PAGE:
BERLIN/BRASÍLIA (Own report) – German business circles are placing high hopes on Brazil’s President-elect Jair Messias Bolsonaro pointing to the economic program of Paulo Guedes, designated to head a super ministry. During Augustino Pinochet’s military dictatorship, he was a professor at the University of Chile and his program resembles the economic policy of the Chilean Junta. Since about a year, Guedes has been Bolsonaro’s advisor. The Brazilian business community is hailing Bolsonaro, particularly the National Confederation of Industry (CNI), where German businesses hold strong positions. CNI is the Brazilian partner of the Federation of German Industries (BDI). German companies had already cooperated with the Brazilian military dictatorship. Bolsonaro’s victory is a deathblow to the policy of cautious redistribution in favor of impoverished segments of society, pursued by Presidents Lula da Silva and Dilma Rousseff. This policy was essentially ended with the May 2016 cold putsch – under applause of German business representatives.
“No Flirting with Socialism”
The election victory of the ultra right candidate Jair Messias Bolsonaro in Brazil is a clear break with the era of nearly 15 years of significant improvement for dozens of millions of impoverished Brazilians, who had lived in desolate conditions. During the Presidency of Lula da Silva (2003 – 2010) and his successor Dilma Rousseff (2011 – 2016), the governing Partido dos Trabalhadores (Workers Party, PT) had succeeded in bringing nearly 24 million people – inhabitants of the desolate Northeast and the huge urban slums of major cities – out of dire poverty. A large number of once destitute Brazilians, were able to join the lower middle class. Bolsonaro, who owes his victory to years of concentrated groundwork by ultra-right military  has now declared war on the forces, who had been promoting those reforms helping the poor. “We can no longer flirt with socialism, communism, or extremism,” he declared in his first speech after his election. Already during the election campaign, he had announced that he will prosecute social movements such as the Landless Workers Movement (MST) and the Homeless Workers Movement (MTST) as “terrorist associations.” Bolsonaro’s election victory is mainly due to the country’s almost pure white ruling class, the white segments of the middle class and the ultra right evangelical Pentecostal Churches, with their tens of millions of followers in Brazil.
The Cold Putsch
With his threats, Bolsonaro is radicalizing the war against the Brazilian Left and the PT, launched by the country’s ruling circles back in May 2016 with a cold putsch against the elected President Rousseff (PT). Accusing her of violating budgetary laws, Rousseff had been removed from office in proceedings that had been widely criticized at the time. The right-wing liberal Party of the Brazilian Democratic Movement (PMDB) subsequently appointed Michel Temer as transitional president. According to leaked wiretap recordings, the PMDB had been given the green light by Brazil’s military leadership, with generals promising to “guarantee” the cold putsch. (german-foreign-policy.com reported.) Temer, whose government was comprised of only white men, immediately announced comprehensive plans to cut the previous PT governments’ social programs, which he subsequently implemented. However, he could not avoid the corruption investigations against the PMDB and himself. Unlike Rousseff’s case, however, he was not faced with impeachment proceedings. By the end of 2016, only one tenth of the population was favorable to the way he was handling his job, in 2017 the approval rating dropped even further, at times to three percent. He would have had no chance of winning elections.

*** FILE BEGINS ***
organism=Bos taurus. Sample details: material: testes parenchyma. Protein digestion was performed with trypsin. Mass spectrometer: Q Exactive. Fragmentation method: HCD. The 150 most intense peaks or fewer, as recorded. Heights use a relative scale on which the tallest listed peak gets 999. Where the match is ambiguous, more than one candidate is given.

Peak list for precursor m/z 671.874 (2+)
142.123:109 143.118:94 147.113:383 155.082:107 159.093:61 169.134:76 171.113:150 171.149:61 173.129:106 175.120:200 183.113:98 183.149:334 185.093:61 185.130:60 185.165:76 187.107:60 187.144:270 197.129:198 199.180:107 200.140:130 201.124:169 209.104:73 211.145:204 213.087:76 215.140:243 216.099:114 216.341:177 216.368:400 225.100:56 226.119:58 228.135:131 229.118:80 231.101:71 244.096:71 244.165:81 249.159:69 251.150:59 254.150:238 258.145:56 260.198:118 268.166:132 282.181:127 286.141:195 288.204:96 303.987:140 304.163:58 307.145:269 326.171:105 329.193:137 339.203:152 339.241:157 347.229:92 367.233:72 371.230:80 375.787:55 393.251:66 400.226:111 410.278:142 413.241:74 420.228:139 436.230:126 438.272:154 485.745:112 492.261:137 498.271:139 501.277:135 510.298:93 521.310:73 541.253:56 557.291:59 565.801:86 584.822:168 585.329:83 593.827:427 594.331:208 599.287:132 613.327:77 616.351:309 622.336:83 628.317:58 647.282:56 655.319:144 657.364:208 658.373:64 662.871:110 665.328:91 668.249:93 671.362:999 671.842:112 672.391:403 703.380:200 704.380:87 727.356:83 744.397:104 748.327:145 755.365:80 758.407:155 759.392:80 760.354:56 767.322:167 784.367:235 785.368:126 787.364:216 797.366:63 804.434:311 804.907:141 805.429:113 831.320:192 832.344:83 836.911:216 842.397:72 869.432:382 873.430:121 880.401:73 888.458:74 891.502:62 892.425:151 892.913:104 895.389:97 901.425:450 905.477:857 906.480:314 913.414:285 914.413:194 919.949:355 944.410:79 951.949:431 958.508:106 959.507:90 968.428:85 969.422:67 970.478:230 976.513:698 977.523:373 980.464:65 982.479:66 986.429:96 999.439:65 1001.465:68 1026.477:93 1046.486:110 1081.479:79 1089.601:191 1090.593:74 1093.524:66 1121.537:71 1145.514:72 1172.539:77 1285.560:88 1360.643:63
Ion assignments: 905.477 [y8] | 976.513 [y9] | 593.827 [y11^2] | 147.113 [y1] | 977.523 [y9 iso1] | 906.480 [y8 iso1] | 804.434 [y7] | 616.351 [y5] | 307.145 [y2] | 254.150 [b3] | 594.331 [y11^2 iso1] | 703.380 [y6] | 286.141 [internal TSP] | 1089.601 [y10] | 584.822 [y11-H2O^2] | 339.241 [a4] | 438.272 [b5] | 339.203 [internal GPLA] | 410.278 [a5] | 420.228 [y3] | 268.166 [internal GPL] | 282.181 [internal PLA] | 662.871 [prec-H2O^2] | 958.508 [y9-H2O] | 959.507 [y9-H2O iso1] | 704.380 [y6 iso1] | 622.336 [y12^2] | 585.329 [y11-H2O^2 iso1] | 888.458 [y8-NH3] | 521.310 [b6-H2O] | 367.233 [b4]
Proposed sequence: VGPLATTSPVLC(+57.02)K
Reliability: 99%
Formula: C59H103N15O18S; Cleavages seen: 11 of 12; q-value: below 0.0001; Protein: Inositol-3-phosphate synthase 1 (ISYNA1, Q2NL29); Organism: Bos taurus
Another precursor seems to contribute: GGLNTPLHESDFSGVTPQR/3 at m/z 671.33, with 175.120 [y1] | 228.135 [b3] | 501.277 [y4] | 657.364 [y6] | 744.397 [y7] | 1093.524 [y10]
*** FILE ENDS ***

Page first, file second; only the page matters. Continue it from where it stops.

“Efficient Economic Policy”
The German business community had already welcomed the cold putsch carried out against Dilma Rousseff. This is no marginal note. The Federal Republic of Germany is among Brazil’s most important investors and trading partners. German companies, such as VW do Brazil are a mainstay in Brazilian industry. The German Ministry of Foreign Affairs estimates German direct investments in that country – with the inclusion of reinvestments – at more than €20 billion, surpassing every other Latin American country. More than 1,300 German or German-Brazilian companies account for 250,000 employees and an estimated ten percent of Brazil’s Gross Domestic Product (GDP). For decades, the industrial metropolis Sao Paulo has been one of German companies’ most important overseas locations. Therefore, the German business circles’ explicit praise for President Temer has always carried considerable weight. For example, in the fall of 2017, the Volkswagen Corp.’s board member, Andreas Renschler, concluded that the Temer government had “begun a radical transformation of the country,” which will now make the Brazilian market “much more attractive and competitive for the future.” At the same time, the Latin American Committee of German Business (LADW) exclaimed, it was “amazing, what a good finance and business team can do in a government – even if it is, itself, very unpopular.” With an “efficient and coherent monetary and economic policy,” President Temer was able “to win confidence, in just one year”  – a “confidence” that had been missing in the previous PT governments.
German enterprises had collaborated closely with diverse Latin American military dictatorships at the time, not only in Chile, but, for example, in Argentina and in Brazil. For Brazil, the case of VW do Brasil is well documented. (german-foreign-policy.com reported. )
Full article: The Chicago Boy and His President (German Foreign Policy)